HIV-positive Women Find Support In Dating Again

 

Being HIV-positive is a challenge. Being HIV-positive and single is often a nightmare. We all want to love and be loved, but the barriers- social and psychological- for HIV-positive persons are high. From The Seattle Times:

 

Like many women with HIV/AIDS, Nicole Price worried about love and life, post-diagnosis. She now counsels HIV-positive women on forging romantic relationships, knowing each time out that disclosing one’s status can be a deal-breaker.

 

In 2000, Nicole Price’s ex-boyfriend fell ill. They had recently ended a five-year relationship, so she went to see him in the hospital. He had AIDS.

English: HIV positive dating

She got tested. She was 24.

“It was the longest two weeks of my life,” said Price, now 37. We thought we would get back together because we both had it.”

At the time of her diagnosis, Price was using meth and living in California when her mother, a Bothell resident, learned about a Seattle-based support group for HIV-positive women.

Within two years, she packed her bags for Bothell for a fresh start.

Like many women with HIV/AIDS, Price worried about love and life, post-diagnosis. Once she settled here, she became increasingly involved with the support group, BABES Network-YWCA, eventually rising to program manager. Price now counsels HIV-positive women on forging romantic relationships, knowing each time out that disclosing one’s status can be a deal-breaker.

“They can stop having sex altogether and never do it again,” Price said. “Some of our women have chosen to be in a lesbian relationship. Actually quite a few of our women have. I think they feel that betrayal. They feel like maybe they got betrayed, and now they have issues when it comes to men.”

Trusting a sexual partner and dealing with rejection are regular topics at BABES.

Through peer counseling, support groups, educational lectures and retreats, BABES tackles the challenge of maintaining relationships — especially romantic ones — after testing positive. Women take part in mock disclosures, an exercise meant to ease the stress of telling a partner about being HIV-positive.

“I encourage women to date when they’re ready. I ask them questions to see if they’re ready. When do you want to disclose your status? Are you ready for the response?” said Brenda Higgins, a BABES peer advocate.

“I’m never ready for the response I’m getting,” she added. “There’s really no way of preparing someone with that.”

 

Read the full story here

Infographic: Ending The Drug War Will Help End AIDS

From Jag Davies, Drug Policy Alliance in today’s Huffington Post:

Throughout the world, research has consistently shown that drug criminalization forces people who use drugs away from public health services and into hidden environments where HIV risks become significantly elevated. Mass incarceration of nonviolent drug offenders also plays a major role in spreading the pandemic, as inhumane conditions and lack of HIV prevention or treatment measures in prison lead to HIV outbreaks and AIDS cases behind bars – and among families and communities once those imprisoned are released.

Yet in countries where addiction is treated as a health issue, the fight against HIV/AIDS is being won. New HIV infections in countries such as Australia, Germany and Switzerland have been virtually eliminated among people who use drugs, just as mother-to-child HIV transmission has been eliminated in countries that make medicines for pregnant women accessible.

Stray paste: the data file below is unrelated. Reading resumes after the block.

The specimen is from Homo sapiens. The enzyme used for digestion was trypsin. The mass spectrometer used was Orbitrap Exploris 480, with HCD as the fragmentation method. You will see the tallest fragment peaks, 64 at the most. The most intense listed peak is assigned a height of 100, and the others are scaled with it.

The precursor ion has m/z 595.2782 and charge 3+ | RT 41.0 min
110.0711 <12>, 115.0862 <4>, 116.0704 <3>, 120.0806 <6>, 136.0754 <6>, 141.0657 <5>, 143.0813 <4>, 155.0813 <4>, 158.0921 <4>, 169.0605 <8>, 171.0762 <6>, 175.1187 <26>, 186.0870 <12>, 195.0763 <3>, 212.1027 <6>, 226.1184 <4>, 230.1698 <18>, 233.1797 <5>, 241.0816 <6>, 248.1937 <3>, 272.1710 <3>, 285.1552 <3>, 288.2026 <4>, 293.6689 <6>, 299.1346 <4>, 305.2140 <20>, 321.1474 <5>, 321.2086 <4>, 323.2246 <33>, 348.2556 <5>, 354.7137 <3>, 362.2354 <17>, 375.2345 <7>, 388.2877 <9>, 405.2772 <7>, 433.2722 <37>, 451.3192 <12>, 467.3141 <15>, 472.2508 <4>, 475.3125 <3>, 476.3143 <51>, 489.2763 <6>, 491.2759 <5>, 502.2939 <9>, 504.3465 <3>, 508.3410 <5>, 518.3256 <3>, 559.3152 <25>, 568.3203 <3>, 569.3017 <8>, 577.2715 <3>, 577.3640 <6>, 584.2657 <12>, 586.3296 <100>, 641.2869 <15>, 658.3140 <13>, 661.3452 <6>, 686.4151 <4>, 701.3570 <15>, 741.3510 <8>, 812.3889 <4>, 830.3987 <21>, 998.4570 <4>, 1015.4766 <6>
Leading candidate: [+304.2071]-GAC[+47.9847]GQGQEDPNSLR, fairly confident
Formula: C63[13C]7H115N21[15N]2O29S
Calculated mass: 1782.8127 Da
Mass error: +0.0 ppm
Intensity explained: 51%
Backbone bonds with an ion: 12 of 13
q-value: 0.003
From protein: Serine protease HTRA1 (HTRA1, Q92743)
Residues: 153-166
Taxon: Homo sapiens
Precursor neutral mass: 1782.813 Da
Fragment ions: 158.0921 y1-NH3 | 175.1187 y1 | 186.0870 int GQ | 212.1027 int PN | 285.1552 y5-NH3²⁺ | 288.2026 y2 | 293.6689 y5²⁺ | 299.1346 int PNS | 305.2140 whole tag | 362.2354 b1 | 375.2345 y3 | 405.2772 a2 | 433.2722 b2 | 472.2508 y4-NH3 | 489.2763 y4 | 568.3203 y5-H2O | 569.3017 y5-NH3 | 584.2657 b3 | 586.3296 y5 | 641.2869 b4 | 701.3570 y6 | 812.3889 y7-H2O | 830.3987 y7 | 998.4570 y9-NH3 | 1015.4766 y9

In the United States, however, the federal government has resisted evidence-based HIV prevention strategies — costing us hundreds of thousands of lives and billions of dollars. Congress re-instated a longstanding ban last December that prohibits using federal funds for syringe access programs — a move that will cost thousands of more lives in years to come.

Money talks- just remind your politicians that the money they are not spending on “immorality” is costing the taxpayers 1000x the amount in the long run…

AIDS: “The Unnecessary Epidemic”

This eloquent, excellent article is from The National Association Of People With AIDS/HIV (NAPWA) newsletter, Positive Voice. It outlines many of the challenges we face as a country- including homophobia, stigma, and stinginess- in getting HIV under control:

This is an exciting time for all of us who live with HIV or are affected by it. Theoretical models predicted for years that treatment-as-prevention could work, and the last year confirmed it. In the elegantly designed HPTN 052 trial, results showed that serodiscordant heterosexual couples had a drastically reduced risk of infection for the HIV-negative partner when the positive partner was receiving effective treatment with antiretroviral drugs.British Columbia didn’t wait for trial results. For several years, the province has aggressively sought to find and treat as many HIV-infected people as possible, and the numbers of AIDS deaths and new HIV infections are now coming down. Dr. Julio Montaner, father of the B.C. program, remarked recently that the falling number of (known) new infections was not the result of less testing, or of safer sex. That leaves only one plausible explanation: reduced community viral load.

So we can end this epidemic. It’s time to start calling it The Unnecessary Epidemic.

As NAPWA President and CEO told us in the previous issue of Positive Voice, ending the epidemic will take resources, resources, resources. Resources for high-impact prevention programs. Resources for treatment and support services for all who need them. Resources to fix an unfair health care system.

But it’s also going to take more than resources. It will take changes in public attitudes. Twenty percent of Americans living with HIV don’t know it. Some of them don’t because prevention and testing programs haven’t reached them. Other don’t because having HIV can be so stigmatizing that they would really rather die slowly than know their status.

So let’s look at some public drivers of HIV stigma, and then look at the consequences.

The evils of “second-hand sodomy”

On the site Conservapedia.com – think of it as Wikipedia for the “right”-minded – Americans for Truth (!) president Peter LaBarbera writes, Why isn’t there a concerted government effort – akin to the current anti-smoking campaigns – to reign in homosexual promiscuity – beginning with closing down all sex businesses (bathhouses) that facilitate homosexual perversion? (Of course, we favor closing down straight prostitution businesses as well.) We know that bisexual behavior (men on the “down low”) help spread dangerous diseases to the general population: how many deaths and illnesses have to result from “second-hand sodomy” before authorities take corrective action?

Translation: it’s all the gays’ fault. If we could just shut down all gay sex, the epidemic would go away. Never mind that a majority of African Americans living with HIV are women, in numbers that could not possibly be accounted for by some partners’ “down low” adventures, and HIV in Africa was a heterosexual disease from day one. LaBarbera is saying that sex he disapproves of is perversion, perversion leads to disease, and “second-hand disease” is tantamount to murder.